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The Naledi Theatre Awards are back

Kgomotso Christopher. Picture: Supplied

Kgomotso Christopher. Picture: Supplied

Published Apr 4, 2022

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The Naledi Theatre Awards are back after a two-year break due to the Covid-19 pandemic.

The Naledis are Mzansi's longest-standing national awards, dedicated to celebrating excellence in theatre.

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“It is with great excitement that we can now announce that the Naledi Theatre Awards for the years in review will take place on Monday, May 16, on the Mandela Stage at Joburg Theatre” says Naledi Board Chairperson Kgomotso Christopher.

“The nominations reveal will take place on Tuesday, April 12, at the Lesedi Theatre at the Joburg Theatre,” she said.

The Naledi judges in the past have reviewed over 90 productions a year, whereas in 2020 and 2021 this number has reduced substantially.

The Naledis themselves have gone through tough times when the organisation tragically lost its founder and CEO, Dawn Lindberg, to Covid in 2020.

“However, we subscribe to the old theatre adage ’The Show Must Go On!’,” said the new CEO, Lihan Pretorius.

In conjunction with the board and management team of the Naledis, she’s held fast to Dawn’s dream of an awards system that celebrates excellence in theatre.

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“We needed to think out of the box, and while Dawn was still with us, we decided that we would review the years 2020 and 2021 together, in order to have a sufficient number of productions to consider,” Pretorius said.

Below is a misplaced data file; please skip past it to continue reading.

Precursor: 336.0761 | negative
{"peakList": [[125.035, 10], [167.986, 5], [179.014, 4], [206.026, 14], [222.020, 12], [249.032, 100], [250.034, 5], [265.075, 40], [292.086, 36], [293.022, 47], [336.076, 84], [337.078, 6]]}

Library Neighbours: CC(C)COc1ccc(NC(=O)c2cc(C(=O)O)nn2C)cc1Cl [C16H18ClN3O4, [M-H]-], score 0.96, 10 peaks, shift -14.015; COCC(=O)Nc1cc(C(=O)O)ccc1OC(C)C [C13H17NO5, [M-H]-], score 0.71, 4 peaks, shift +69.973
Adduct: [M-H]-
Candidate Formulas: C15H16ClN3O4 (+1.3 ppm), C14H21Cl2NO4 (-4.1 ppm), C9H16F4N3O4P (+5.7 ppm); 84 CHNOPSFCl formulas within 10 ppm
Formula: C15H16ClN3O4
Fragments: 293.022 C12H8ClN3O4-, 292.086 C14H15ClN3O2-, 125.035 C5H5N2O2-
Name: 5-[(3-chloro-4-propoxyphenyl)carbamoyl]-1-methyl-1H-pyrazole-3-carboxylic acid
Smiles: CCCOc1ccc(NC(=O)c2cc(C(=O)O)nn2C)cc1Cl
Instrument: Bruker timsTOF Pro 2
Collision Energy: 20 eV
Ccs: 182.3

Renos Spanoudes, chair of judges, said: “In addition to the productions that could be staged, we also needed to consider those productions that took place during the lockdown and that were filmed solely for streaming purposes, as they did not or could not have a live audience.

“To facilitate this, we created a new category only applicable for this year’s awards event. This category is called Volt,” he said.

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Working through the productions across all genres, the Naledi judges have once again been struck by the quality, range and exceptional professionalism that the South African performing arts practitioners have displayed in their works performed and created during the Covid pandemic.

The Naledis acknowledge that for many actors and producers, two years is a long time to wait to hear about possible nominations and, of course, the excitement and prestige of the award ceremony itself.

“However, if the past two years have taught us nothing else, we have learnt to have patience, held onto our stamina and have shown the unique staying power and resilience that people in the performing arts sphere have in abundance,” read the press statement.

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Related Topics:

TheatreCovid-19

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